Listed Building

The only legal part of the listing is the address/name of site. Addresses and building names may have changed since the date of listing – see ‘About Listed Buildings’ below for more information.

BALCOMIE CASTLE, INCLUDING FARMHOUSE AND STEADINGLB4327

Status: Designated

Documents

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Summary

Category
B
Date Added
24/11/1972
Local Authority
Fife
Planning Authority
Fife
Parish
Crail
NGR
NO 62482 9851
Coordinates
362482, 709851

Description

Begun after 1526. Large quadrangular complex comprising:-

SOUTH RANGE, ORIGINAL MAIN TOWER HOUSE BLOCK:- 4-storey

with towers SW and SE, later outshot with vaulted ground

floor between them, about 100' long. Only W section and

SW 5-storey tower with 2-storey angle turrets (roofs cut

to slope of main roof 18th or early 19th century) remains

fairly entire but largely unfloored; remainder very

fragmentary, ground floor only remaining. Later 16th

century character, rubble-built with moulded openings,

gun loops in some window breasts, surviving parts slated.

EAST RANGE AND GATEHOUSE:- Late 16th,17th and early/mid

18th century; reduced and altered farm buildings early

19th century. Gatehouse dated 1602, now of 2-storeys only,

evidently originally higher entrance section has segmental

pend arch with 3 fine armorial panels above, moulded

openings; section to north of it 18th century, 2-storey

4-window with pend arch; slated; remainder much rebuilt

as farm buildings iron columned and partiled lean-to

cartshed applied to southern northern parts rebuilt as

steading.

WEST RANGE (FARMHOUSE):- Circa 1765/75. Georgian wing

probably built by General Scott retained as farmhouse in

early 19th century demolition and reconstruction. 3-storey,

3-window and 3-window bow at S end main part, bowed porch

in N angle of bow, droved ashlar, piended slated roof;

northern section 2-storey, 4-window at ground floor,

5-window at 1st, droved ashlar, slated. Original woodwork. FARMSTEADING:- single-storey pantiled at north end of

complex, pantiled, polygonal horsemill.

Statement of Special Interest

Built originally by the Learmonths to whom the lands were

granted in feu farm in 1526. Passed to Sir William Gordon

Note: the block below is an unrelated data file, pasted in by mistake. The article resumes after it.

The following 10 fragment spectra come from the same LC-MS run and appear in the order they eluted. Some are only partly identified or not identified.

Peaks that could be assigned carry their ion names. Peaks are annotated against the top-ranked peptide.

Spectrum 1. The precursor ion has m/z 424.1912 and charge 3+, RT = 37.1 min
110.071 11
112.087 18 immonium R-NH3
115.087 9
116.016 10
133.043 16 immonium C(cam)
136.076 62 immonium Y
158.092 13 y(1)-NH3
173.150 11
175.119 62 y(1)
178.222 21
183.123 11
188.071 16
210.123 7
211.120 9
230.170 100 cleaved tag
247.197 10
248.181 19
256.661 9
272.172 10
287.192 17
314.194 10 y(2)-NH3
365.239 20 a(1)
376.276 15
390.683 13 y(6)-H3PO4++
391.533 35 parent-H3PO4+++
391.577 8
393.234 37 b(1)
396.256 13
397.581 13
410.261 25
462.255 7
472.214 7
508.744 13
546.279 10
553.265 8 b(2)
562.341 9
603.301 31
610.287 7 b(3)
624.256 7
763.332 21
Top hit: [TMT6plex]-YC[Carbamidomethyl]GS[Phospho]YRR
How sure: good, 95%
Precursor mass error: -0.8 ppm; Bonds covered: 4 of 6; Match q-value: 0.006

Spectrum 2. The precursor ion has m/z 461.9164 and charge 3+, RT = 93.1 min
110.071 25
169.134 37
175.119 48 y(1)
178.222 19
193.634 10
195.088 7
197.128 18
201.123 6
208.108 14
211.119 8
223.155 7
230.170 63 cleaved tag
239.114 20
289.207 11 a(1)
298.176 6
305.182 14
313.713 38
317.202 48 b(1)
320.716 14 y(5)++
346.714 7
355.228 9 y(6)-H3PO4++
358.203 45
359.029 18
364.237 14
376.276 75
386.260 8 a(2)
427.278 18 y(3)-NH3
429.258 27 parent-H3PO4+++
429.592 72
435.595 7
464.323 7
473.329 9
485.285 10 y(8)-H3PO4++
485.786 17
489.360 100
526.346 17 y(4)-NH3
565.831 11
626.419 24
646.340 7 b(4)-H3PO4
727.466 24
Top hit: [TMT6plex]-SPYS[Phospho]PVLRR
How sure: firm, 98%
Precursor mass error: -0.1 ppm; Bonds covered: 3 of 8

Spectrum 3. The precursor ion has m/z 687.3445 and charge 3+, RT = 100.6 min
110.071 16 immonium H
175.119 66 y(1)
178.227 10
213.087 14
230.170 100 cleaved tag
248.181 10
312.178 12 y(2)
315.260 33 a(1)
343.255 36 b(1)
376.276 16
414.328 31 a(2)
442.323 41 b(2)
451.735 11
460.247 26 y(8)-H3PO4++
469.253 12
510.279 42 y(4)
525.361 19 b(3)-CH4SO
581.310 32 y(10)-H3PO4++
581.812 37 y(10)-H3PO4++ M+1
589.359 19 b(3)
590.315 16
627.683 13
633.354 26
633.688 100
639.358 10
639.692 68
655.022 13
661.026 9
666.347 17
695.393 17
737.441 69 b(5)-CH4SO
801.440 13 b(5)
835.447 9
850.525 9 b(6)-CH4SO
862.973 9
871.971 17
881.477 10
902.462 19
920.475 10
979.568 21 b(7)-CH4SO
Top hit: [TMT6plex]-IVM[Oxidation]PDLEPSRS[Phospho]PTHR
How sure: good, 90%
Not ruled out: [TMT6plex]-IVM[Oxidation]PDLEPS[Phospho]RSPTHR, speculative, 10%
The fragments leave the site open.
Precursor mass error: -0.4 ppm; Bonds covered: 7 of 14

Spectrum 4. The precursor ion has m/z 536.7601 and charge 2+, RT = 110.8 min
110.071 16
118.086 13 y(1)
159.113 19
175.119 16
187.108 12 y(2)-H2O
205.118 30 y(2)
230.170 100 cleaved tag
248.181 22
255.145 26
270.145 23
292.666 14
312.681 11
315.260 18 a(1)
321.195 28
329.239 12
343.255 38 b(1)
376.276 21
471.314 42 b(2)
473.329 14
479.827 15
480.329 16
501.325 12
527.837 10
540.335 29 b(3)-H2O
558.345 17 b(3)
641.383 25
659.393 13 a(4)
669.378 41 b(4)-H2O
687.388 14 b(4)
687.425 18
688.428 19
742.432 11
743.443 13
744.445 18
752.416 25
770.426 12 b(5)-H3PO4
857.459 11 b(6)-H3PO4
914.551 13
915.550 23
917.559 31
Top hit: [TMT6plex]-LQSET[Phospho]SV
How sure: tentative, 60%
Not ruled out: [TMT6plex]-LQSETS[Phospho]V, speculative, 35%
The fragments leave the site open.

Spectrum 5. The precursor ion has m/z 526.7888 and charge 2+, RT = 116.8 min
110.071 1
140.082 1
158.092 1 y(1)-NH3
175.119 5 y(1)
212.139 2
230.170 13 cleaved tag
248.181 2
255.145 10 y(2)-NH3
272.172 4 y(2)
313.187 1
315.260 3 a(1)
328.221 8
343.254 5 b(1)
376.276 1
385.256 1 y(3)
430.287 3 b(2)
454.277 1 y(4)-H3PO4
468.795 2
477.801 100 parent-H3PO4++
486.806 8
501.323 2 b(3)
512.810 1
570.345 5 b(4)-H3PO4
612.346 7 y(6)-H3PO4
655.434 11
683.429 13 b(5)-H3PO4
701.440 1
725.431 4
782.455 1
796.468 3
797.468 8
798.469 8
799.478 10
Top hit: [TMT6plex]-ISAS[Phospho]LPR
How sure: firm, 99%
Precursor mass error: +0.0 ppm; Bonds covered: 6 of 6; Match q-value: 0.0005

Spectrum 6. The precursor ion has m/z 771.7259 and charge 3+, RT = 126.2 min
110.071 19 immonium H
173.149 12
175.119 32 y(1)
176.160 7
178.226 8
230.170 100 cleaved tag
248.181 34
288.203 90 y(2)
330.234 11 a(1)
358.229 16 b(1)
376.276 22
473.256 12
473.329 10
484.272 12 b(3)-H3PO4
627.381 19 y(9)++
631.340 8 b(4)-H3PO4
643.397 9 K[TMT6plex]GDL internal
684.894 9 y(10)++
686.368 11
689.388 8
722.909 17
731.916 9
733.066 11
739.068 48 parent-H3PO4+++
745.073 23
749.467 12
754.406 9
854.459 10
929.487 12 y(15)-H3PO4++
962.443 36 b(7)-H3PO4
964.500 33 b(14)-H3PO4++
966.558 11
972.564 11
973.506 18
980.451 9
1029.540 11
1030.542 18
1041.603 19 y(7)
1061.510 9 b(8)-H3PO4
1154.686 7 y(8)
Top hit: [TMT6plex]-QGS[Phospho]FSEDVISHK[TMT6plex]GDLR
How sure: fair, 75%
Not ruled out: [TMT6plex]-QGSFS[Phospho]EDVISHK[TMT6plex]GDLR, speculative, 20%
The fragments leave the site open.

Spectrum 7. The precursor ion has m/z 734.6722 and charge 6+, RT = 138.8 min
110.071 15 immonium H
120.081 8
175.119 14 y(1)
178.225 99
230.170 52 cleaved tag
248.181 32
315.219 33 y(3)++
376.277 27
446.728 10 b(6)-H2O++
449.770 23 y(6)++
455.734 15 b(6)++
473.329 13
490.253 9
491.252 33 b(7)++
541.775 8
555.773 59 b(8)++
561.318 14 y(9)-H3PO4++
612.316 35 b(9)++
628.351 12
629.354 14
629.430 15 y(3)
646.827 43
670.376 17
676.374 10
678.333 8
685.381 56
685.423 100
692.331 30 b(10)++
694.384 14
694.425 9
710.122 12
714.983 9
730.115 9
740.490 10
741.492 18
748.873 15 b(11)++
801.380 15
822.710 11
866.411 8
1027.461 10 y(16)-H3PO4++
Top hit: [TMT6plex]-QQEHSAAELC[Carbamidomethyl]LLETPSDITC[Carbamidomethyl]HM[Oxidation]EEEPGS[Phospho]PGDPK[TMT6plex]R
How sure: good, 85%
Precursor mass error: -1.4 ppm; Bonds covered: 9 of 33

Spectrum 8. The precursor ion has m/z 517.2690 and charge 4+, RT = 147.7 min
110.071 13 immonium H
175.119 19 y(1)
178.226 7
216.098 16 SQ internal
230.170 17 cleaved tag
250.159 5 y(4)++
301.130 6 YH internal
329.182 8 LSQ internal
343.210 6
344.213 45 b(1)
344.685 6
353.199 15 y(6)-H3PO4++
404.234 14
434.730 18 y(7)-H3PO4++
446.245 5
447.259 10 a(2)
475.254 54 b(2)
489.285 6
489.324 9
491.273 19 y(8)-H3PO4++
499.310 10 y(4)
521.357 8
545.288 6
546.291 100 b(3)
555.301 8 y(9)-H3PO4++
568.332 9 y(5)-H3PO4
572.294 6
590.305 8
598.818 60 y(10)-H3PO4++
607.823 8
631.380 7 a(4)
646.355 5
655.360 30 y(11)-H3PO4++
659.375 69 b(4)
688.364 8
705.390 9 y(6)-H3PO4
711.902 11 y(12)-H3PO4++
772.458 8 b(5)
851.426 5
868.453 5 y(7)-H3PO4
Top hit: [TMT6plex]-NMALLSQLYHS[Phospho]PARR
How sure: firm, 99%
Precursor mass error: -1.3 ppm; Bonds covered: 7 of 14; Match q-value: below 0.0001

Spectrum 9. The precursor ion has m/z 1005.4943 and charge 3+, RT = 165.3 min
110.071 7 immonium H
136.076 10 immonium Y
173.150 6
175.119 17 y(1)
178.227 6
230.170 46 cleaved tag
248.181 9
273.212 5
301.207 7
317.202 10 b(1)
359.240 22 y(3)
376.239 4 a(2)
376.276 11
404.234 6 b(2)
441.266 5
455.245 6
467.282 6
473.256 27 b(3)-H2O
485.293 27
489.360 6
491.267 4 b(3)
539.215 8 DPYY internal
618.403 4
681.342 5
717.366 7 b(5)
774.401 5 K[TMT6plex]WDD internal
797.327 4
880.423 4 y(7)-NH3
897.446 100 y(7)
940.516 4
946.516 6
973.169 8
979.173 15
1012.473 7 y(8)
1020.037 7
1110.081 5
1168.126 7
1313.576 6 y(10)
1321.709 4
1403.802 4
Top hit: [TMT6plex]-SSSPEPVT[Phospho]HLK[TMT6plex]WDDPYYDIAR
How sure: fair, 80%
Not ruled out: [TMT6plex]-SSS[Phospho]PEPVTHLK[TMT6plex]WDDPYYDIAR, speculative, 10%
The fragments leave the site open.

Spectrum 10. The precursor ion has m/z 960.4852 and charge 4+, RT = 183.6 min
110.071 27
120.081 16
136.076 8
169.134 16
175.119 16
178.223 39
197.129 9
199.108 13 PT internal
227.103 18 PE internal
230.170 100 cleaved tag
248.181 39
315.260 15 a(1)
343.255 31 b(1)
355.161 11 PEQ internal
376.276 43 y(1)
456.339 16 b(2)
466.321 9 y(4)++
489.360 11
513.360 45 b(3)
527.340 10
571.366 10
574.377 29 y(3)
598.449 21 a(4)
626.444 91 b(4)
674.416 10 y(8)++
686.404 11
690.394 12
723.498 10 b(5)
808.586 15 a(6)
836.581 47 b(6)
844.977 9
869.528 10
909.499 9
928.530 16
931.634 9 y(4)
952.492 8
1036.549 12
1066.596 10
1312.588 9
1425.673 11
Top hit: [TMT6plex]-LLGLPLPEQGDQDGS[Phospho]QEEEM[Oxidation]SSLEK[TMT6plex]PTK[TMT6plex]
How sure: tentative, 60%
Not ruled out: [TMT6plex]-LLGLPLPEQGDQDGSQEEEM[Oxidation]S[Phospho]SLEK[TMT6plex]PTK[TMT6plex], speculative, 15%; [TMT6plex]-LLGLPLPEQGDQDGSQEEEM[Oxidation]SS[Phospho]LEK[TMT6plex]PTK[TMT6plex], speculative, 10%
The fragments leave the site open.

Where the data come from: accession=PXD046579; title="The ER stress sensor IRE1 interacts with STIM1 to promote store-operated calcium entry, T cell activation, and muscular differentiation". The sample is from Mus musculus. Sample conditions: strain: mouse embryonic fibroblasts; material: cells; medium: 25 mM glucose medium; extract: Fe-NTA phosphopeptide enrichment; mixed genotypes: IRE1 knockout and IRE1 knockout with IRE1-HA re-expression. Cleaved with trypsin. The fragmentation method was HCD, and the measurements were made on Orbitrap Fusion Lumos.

of Lesmoir 1696, to the hopes by purchase 1705, purchased

by General Scot of Scotstarvit shortly after 1763, west

range evidently built or rebuilt by him; largely unoccupied

after his death in 1775 when purchased by the Earl of Mar

and Kellie; fell into disrepair and partially demolished

and reconstructed as farm early in 19th century.

References

Bibliography

Inv 123

C & D Arch v II p. 355

OSA v IX p. 454

NSA v IX p. 945

Millar, Fife v1

p. 383 et seq

About Listed Buildings

Historic Environment Scotland is responsible for designating sites and places at the national level. These designations are Scheduled monuments, Listed buildings, Inventory of gardens and designed landscapes and Inventory of historic battlefields.

We make recommendations to the Scottish Government about historic marine protected areas, and the Scottish Ministers decide whether to designate.

Listing is the process that identifies, designates and provides statutory protection for buildings of special architectural or historic interest as set out in the Planning (Listed Buildings and Conservation Areas) (Scotland) Act 1997.

We list buildings which are found to be of special architectural or historic interest using the selection guidance published in Designation Policy and Selection Guidance (2019)

Listed building records provide an indication of the special architectural or historic interest of the listed building which has been identified by its statutory address. The description and additional information provided are supplementary and have no legal weight.

These records are not definitive historical accounts or a complete description of the building(s). If part of a building is not described it does not mean it is not listed. The format of the listed building record has changed over time. Earlier records may be brief and some information will not have been recorded.

The legal part of the listing is the address/name of site which is known as the statutory address. Addresses and building names may have changed since the date of listing. Even if a number or name is missing from a listing address it will still be listed. Listing covers both the exterior and the interior and any object or structure fixed to the building. Listing also applies to buildings or structures not physically attached but which are part of the curtilage (or land) of the listed building as long as they were erected before 1 July 1948.

While Historic Environment Scotland is responsible for designating listed buildings, the planning authority is responsible for determining what is covered by the listing, including what is listed through curtilage. However, for listed buildings designated or for listings amended from 1 October 2015, legal exclusions to the listing may apply.

If part of a building is not listed, it will say that it is excluded in the statutory address and in the statement of special interest in the listed building record. The statement will use the word 'excluding' and quote the relevant section of the 1997 Act. Some earlier listed building records may use the word 'excluding', but if the Act is not quoted, the record has not been revised to reflect subsequent legislation.

Listed building consent is required for changes to a listed building which affect its character as a building of special architectural or historic interest. The relevant planning authority is the point of contact for applications for listed building consent.

Find out more about listing and our other designations at www.historicenvironment.scot/advice-and-support. You can contact us on 0131 668 8914 or at designations@hes.scot.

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